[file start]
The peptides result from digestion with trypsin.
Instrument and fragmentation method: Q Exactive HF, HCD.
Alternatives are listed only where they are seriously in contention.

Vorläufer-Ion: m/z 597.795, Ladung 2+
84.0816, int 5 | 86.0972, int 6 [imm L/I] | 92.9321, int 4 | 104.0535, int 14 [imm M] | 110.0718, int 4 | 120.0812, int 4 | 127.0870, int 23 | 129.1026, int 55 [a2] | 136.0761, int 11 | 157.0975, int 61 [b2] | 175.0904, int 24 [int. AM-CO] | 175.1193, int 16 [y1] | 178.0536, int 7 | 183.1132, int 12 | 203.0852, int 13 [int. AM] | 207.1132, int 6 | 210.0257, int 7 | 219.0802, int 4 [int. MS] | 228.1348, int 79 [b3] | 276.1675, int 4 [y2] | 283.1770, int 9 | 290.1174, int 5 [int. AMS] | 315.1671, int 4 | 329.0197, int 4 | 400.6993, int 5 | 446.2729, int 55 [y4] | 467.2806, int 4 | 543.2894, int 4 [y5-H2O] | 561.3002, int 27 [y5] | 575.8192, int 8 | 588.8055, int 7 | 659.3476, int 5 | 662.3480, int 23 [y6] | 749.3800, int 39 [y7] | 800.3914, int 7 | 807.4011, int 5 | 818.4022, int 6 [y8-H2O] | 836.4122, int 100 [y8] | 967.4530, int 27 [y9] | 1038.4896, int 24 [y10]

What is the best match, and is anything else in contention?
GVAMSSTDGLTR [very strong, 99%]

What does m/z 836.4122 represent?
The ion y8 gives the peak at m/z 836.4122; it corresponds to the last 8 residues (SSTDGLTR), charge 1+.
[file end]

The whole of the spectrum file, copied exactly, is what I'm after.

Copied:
The peptides result from digestion with trypsin.
Instrument and fragmentation method: Q Exactive HF, HCD.
Alternatives are listed only where they are seriously in contention.

Vorläufer-Ion: m/z 597.795, Ladung 2+
84.0816, int 5 | 86.0972, int 6 [imm L/I] | 92.9321, int 4 | 104.0535, int 14 [imm M] | 110.0718, int 4 | 120.0812, int 4 | 127.0870, int 23 | 129.1026, int 55 [a2] | 136.0761, int 11 | 157.0975, int 61 [b2] | 175.0904, int 24 [int. AM-CO] | 175.1193, int 16 [y1] | 178.0536, int 7 | 183.1132, int 12 | 203.0852, int 13 [int. AM] | 207.1132, int 6 | 210.0257, int 7 | 219.0802, int 4 [int. MS] | 228.1348, int 79 [b3] | 276.1675, int 4 [y2] | 283.1770, int 9 | 290.1174, int 5 [int. AMS] | 315.1671, int 4 | 329.0197, int 4 | 400.6993, int 5 | 446.2729, int 55 [y4] | 467.2806, int 4 | 543.2894, int 4 [y5-H2O] | 561.3002, int 27 [y5] | 575.8192, int 8 | 588.8055, int 7 | 659.3476, int 5 | 662.3480, int 23 [y6] | 749.3800, int 39 [y7] | 800.3914, int 7 | 807.4011, int 5 | 818.4022, int 6 [y8-H2O] | 836.4122, int 100 [y8] | 967.4530, int 27 [y9] | 1038.4896, int 24 [y10]

What is the best match, and is anything else in contention?
GVAMSSTDGLTR [very strong, 99%]

What does m/z 836.4122 represent?
The ion y8 gives the peak at m/z 836.4122; it corresponds to the last 8 residues (SSTDGLTR), charge 1+.